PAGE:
Monday, November 22, 2010

"If the people don't get on the floor, you're fired"

I put together a playlist of my LOU DONALDSON songs. I'm hoping his music can help propel me through what figures to be a busy work week.
Donaldson was an altoist in the Charlie Parker tradition whose style broadened in the late 1950s to become more blues-based and soulful.

His tracks became popular on jukeboxes, and he never lost sight of what he felt was his true calling.

Mark Anthony Neal's book, "WHAT THE MUSIC SAID: BLACK POPULAR MUSIC AND BLACK PUBLIC CULTURE" includes a statement by Donaldson in which the musician acknowledges the power of syncopated rhythms:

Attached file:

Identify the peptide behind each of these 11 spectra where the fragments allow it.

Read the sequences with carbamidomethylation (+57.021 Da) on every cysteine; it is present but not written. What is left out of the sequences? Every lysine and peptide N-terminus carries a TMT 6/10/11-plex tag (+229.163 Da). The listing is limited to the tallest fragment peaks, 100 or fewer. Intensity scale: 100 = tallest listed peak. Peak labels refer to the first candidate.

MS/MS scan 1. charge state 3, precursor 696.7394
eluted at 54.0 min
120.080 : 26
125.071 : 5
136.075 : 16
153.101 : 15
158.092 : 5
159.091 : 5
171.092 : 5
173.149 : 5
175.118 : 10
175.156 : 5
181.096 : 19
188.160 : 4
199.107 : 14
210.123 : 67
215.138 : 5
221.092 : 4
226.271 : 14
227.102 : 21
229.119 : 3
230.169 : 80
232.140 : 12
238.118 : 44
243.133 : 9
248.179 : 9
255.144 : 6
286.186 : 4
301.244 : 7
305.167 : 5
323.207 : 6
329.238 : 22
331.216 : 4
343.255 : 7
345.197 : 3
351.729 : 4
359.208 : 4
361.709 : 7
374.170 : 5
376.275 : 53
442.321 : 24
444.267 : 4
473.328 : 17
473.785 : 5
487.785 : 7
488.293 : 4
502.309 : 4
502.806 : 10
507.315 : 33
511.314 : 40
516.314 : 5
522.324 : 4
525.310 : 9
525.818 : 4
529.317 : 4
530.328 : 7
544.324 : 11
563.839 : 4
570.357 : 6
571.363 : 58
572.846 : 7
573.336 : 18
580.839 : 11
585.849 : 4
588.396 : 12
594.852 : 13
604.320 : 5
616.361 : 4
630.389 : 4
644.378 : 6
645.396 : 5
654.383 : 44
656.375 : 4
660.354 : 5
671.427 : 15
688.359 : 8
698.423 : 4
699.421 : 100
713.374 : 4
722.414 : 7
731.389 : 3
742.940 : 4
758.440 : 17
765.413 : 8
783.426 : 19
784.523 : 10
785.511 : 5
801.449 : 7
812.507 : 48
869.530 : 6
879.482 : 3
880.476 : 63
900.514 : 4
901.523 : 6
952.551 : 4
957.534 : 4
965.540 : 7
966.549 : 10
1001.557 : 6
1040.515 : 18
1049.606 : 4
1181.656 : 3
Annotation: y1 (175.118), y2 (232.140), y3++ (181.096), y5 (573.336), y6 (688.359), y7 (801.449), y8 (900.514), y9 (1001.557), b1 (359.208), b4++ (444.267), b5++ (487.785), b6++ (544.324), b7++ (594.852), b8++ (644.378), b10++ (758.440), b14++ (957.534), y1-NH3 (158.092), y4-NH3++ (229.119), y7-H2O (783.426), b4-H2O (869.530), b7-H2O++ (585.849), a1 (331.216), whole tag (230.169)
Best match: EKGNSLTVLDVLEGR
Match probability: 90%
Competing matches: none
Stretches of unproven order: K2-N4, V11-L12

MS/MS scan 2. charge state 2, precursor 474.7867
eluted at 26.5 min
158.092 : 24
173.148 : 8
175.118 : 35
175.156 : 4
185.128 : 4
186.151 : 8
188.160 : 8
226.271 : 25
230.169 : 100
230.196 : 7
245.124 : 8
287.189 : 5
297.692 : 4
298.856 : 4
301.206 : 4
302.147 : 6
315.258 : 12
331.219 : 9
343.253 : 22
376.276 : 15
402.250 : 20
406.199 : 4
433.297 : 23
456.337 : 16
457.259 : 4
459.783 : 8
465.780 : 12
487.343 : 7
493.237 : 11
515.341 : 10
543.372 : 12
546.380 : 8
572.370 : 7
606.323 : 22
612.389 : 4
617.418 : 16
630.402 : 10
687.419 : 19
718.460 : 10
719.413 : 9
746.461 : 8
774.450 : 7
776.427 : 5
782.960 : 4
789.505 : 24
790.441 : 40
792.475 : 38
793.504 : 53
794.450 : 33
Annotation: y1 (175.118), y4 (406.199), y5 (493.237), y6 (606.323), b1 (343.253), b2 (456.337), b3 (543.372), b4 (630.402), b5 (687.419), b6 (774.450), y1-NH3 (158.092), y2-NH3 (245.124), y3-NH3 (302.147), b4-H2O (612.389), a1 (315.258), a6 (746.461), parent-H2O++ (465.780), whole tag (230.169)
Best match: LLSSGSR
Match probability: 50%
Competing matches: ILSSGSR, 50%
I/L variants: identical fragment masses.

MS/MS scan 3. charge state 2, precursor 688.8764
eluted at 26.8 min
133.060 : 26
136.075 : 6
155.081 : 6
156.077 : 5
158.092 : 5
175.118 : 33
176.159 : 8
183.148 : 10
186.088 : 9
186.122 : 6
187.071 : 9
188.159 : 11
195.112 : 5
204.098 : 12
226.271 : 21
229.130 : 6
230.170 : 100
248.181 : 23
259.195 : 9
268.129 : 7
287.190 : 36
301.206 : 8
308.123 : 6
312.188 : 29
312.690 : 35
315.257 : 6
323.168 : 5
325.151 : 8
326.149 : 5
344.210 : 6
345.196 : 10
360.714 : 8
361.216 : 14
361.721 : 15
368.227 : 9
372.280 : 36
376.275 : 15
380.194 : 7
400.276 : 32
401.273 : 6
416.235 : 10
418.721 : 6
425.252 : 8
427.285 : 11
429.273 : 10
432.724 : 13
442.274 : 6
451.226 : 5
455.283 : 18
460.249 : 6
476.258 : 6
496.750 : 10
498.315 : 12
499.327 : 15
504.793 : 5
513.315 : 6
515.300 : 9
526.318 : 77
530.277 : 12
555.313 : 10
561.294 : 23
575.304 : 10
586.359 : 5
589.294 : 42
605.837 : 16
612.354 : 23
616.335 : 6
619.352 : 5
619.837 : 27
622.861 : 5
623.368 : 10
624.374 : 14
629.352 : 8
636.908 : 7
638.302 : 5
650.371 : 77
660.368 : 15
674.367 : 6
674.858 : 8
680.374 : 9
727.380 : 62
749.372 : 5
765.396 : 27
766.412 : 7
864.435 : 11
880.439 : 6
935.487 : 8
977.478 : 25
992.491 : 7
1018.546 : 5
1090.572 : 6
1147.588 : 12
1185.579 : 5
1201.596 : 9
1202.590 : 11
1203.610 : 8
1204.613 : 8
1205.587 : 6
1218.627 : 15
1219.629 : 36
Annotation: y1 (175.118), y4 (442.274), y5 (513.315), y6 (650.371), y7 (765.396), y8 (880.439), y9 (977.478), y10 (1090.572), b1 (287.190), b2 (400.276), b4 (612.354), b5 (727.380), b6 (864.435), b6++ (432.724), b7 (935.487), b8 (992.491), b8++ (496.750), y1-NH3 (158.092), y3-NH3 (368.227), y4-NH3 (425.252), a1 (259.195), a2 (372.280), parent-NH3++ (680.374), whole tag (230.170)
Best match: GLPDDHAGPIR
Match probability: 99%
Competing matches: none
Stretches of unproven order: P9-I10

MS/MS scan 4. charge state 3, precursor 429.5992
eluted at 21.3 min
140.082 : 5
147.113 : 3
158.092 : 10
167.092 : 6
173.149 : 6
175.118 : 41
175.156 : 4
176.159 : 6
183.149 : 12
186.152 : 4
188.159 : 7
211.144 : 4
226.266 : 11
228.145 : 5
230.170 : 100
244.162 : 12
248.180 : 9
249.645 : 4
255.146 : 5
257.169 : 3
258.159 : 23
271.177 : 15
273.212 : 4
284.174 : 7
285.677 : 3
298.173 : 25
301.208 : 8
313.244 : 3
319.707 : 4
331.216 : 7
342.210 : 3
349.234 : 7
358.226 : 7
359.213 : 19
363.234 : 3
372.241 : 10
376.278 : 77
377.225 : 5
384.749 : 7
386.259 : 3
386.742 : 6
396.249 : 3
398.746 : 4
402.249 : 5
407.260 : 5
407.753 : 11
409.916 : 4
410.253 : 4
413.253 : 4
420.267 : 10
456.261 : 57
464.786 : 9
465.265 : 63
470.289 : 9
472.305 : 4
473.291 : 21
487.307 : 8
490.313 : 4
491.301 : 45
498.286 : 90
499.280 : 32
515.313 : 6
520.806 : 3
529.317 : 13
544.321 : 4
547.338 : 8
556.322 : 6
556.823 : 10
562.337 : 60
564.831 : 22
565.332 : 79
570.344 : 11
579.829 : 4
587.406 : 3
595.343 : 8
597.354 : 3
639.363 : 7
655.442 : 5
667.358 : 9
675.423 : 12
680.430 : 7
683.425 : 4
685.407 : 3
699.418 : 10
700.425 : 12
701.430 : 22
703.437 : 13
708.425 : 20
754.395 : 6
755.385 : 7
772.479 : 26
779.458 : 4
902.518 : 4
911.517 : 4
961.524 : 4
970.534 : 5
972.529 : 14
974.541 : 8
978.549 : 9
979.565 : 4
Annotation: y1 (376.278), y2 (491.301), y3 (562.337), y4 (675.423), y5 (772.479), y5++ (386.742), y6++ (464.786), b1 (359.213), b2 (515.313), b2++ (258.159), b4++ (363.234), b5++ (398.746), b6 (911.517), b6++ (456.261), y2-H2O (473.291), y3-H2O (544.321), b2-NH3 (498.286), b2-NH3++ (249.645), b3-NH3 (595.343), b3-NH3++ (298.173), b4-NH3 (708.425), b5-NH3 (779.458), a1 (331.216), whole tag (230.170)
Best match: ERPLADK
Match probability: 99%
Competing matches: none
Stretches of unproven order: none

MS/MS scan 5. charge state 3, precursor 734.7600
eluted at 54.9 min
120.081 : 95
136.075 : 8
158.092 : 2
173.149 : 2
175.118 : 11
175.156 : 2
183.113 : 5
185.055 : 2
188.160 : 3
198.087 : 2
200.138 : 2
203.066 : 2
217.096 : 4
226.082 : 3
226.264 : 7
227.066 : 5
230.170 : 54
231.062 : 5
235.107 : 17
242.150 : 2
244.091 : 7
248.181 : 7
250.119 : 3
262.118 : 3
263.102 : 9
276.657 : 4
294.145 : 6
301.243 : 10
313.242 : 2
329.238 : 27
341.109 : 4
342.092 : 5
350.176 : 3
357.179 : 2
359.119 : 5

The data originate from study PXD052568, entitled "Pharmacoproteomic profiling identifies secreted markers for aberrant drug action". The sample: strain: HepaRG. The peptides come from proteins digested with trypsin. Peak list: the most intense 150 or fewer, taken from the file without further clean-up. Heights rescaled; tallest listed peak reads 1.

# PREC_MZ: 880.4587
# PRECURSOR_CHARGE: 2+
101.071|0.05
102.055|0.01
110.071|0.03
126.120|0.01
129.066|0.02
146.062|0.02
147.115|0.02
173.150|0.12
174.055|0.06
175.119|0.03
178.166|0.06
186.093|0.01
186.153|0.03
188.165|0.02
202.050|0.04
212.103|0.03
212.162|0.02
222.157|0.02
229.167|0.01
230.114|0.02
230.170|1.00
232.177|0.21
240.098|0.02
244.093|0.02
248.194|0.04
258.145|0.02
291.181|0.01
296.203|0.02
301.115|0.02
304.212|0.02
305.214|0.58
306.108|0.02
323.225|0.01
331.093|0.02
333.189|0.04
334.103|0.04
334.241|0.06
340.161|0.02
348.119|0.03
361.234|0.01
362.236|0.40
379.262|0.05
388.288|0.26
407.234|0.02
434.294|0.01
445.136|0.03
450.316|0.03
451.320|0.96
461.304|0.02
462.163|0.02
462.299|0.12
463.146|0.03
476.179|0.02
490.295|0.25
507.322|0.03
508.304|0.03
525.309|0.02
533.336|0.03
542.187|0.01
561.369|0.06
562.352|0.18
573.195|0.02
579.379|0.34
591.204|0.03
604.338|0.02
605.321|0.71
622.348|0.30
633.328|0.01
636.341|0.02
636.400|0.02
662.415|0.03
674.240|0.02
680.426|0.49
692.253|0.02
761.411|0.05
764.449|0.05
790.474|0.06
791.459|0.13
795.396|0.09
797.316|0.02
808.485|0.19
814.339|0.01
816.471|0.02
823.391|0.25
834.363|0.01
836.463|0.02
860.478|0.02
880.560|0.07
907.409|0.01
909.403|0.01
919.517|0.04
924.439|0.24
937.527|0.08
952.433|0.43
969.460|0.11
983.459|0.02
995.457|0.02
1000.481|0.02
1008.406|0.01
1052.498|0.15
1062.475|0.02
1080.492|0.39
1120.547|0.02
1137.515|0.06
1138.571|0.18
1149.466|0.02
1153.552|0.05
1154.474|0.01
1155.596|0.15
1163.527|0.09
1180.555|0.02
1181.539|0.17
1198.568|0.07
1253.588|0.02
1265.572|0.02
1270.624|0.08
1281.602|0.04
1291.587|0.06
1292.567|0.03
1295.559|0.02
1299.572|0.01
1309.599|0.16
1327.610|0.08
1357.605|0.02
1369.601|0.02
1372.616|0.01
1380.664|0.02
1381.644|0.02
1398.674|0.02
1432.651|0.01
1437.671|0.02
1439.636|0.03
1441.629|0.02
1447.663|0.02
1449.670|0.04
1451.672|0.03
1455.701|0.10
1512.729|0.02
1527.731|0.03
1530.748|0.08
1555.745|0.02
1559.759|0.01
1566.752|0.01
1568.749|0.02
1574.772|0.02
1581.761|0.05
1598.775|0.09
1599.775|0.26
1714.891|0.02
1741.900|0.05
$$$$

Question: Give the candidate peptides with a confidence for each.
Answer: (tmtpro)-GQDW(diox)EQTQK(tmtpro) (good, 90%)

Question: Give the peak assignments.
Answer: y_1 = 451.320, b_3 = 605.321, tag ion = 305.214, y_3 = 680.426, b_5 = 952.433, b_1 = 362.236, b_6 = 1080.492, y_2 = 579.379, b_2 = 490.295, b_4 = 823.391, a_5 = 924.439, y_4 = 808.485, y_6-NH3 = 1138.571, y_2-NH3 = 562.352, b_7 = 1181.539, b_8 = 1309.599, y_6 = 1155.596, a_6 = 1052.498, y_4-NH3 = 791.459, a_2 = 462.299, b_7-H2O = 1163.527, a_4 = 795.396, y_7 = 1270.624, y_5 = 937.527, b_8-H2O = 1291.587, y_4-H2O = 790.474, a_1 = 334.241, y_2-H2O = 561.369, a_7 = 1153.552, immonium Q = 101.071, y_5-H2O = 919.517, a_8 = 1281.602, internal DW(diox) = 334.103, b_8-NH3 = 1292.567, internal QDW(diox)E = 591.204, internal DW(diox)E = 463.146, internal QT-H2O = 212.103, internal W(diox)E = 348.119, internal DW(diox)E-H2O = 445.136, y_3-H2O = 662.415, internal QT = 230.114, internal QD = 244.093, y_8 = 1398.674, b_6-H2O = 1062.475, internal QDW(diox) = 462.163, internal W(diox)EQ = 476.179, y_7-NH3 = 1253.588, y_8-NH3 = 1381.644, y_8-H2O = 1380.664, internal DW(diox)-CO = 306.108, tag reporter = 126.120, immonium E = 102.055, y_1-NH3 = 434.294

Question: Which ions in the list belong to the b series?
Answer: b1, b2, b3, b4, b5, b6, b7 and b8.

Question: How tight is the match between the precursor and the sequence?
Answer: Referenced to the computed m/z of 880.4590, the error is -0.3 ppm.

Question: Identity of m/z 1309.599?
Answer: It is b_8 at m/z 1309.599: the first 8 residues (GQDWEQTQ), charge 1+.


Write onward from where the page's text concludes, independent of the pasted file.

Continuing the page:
"That's the way jazz is supposed to be played. People got the wrong concept about what jazz is. Jazz is not running through a lot of notes and stuff. That's not jazz. What they call funk, that's not funk, that's jazz music. See, when I was a kid, all the jazz bands played for dancing. That's all they played for. When we play that style of music, it's to make people dance. Put a beat in there to make people get on the floor. Because, you get in these clubs and the cats say, well man, if the people don't get on the floor, you're fired."

I'm hopeful the Donaldson beat helps me race toward the finish line of my busy week.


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